Consistent, predictable revenue every month is the dream of every business owner. No more trying to keep the pipe full every month……
There are lots of benefits to it. The most valuable businesses in the world are those that can show a recurring revenue stream. Oil companies fill a never ending demand (for now). Software companies like Google sell ads & business apps paid for monthly.
How about Apple? One of the reasons they need to launch a new iPhone reasonably often is to continue the sales cycle. i-Tunes is their regular income source.
How about if you’re a service provider?
For most people who sell a knowledge based service, the traditional models are:
- an hourly rate * the number of hours worked OR
- a fixed price for a specific project
The first one (hourly rates) is used by the accounting and legal professions. The problem is it’s creating a barrier between them and their client. Their client doesn’t want to pick up the phone and call them because the “clock’s ticking”.
Many of them are moving to a monthly retainer model. It’s a model I’ve used personally for six years, and I’ve never had a question on a bill.
So where does it work well?
Do you have a high touch service which needs a lot of check-ins?
For an accounting firm, if they’re doing the bookkeeping as well, this is a very regular task. A fixed amount each month gives predictability to the client.
They also sell a recurring service. Your accounts and tax return need to be done each year.
For a medical service, a retainer wouldn’t work so well. It’s an area you’d really rather a few less check-ins. The last thing you’d want is a doctor motivated to see you every month!
For lawyers, normally they’re engaged to do a piece of work. Review a contract. Advice on an acquisition. Deal with a curly employment issue. These issues have a beginning and end date. Again, not something you want every month.
To create certainty for their clients, many lawyers are setting a fixed price for a project.
Coffee shop owners (such as James) have a recurring revenue stream. Many people buy a coffee every day, in some cases several times a day.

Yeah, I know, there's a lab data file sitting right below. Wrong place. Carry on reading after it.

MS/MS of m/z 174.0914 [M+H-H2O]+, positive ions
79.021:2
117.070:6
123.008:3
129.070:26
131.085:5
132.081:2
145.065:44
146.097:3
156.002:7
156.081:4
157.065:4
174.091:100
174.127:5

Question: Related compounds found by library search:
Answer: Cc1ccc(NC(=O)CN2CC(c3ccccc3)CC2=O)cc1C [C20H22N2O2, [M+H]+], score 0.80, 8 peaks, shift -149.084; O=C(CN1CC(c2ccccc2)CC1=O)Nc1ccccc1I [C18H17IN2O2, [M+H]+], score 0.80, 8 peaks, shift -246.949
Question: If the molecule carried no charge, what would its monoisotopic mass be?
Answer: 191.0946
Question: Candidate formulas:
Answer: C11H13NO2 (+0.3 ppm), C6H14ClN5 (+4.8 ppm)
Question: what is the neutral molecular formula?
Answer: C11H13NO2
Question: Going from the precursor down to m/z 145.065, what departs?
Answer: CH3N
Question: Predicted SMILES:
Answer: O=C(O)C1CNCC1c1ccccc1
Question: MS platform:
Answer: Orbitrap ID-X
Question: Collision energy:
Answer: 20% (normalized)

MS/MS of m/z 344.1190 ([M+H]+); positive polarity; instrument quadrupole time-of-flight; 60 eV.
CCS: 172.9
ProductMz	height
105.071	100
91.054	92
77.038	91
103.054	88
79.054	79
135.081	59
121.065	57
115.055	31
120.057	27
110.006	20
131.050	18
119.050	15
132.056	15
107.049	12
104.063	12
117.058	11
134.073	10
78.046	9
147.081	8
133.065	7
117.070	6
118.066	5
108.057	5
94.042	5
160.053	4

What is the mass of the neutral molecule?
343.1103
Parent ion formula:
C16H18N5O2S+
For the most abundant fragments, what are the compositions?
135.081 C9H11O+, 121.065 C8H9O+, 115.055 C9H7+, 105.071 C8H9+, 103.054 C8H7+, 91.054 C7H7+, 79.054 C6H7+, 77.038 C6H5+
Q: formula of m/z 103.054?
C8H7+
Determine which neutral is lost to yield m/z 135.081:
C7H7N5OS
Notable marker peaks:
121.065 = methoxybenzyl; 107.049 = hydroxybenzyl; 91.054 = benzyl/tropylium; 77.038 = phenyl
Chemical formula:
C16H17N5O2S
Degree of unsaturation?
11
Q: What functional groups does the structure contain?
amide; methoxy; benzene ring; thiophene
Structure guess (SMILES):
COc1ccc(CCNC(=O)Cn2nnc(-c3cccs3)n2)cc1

How about someone who’s a very successful career coach?
Up until now, they’ve sold coaching packages. You have an initial session with them, then book in for another 4.
Traditionally, career coaching was to help you when you hit a crossroads. For most of us, we’ve been trained in one area, and stay in that field most of our working life.
Hence your need for that service was 2 to 3 times in your lifetime.
That’s all changing. Those entering the workforce now will work until they’re 75. They’ll have (on average) 12 different careers.
The number of cross road points in their lives will go up substantially.
Wouldn’t it make sense to learn how to manage your career, rather than deal with it when it gets “stuck”.
I’m sure the career coach can figure out how to communicate it, however it does create an opportunity.
Can they transform their “project based” model, with a start and end date, into a recurring service. The increase in cross roads points suggests they can.
Let’s say you do make this transition? What are the pitfalls to watch out for?
- how do you figure out what the retainer is? For service providers, your cost is still your own time (which has a value). The retainer needs to create a profitable income stream for you.
- if you’re spending more time that you thought each month on a client, how do you take the retainer up?
- one of the reasons you went into business for yourself was the freedom. How do you take a month out if your touch points are every month (one I’ve personally struggled with)?
For our career coach, the current transition in careers creates a substantial opportunity.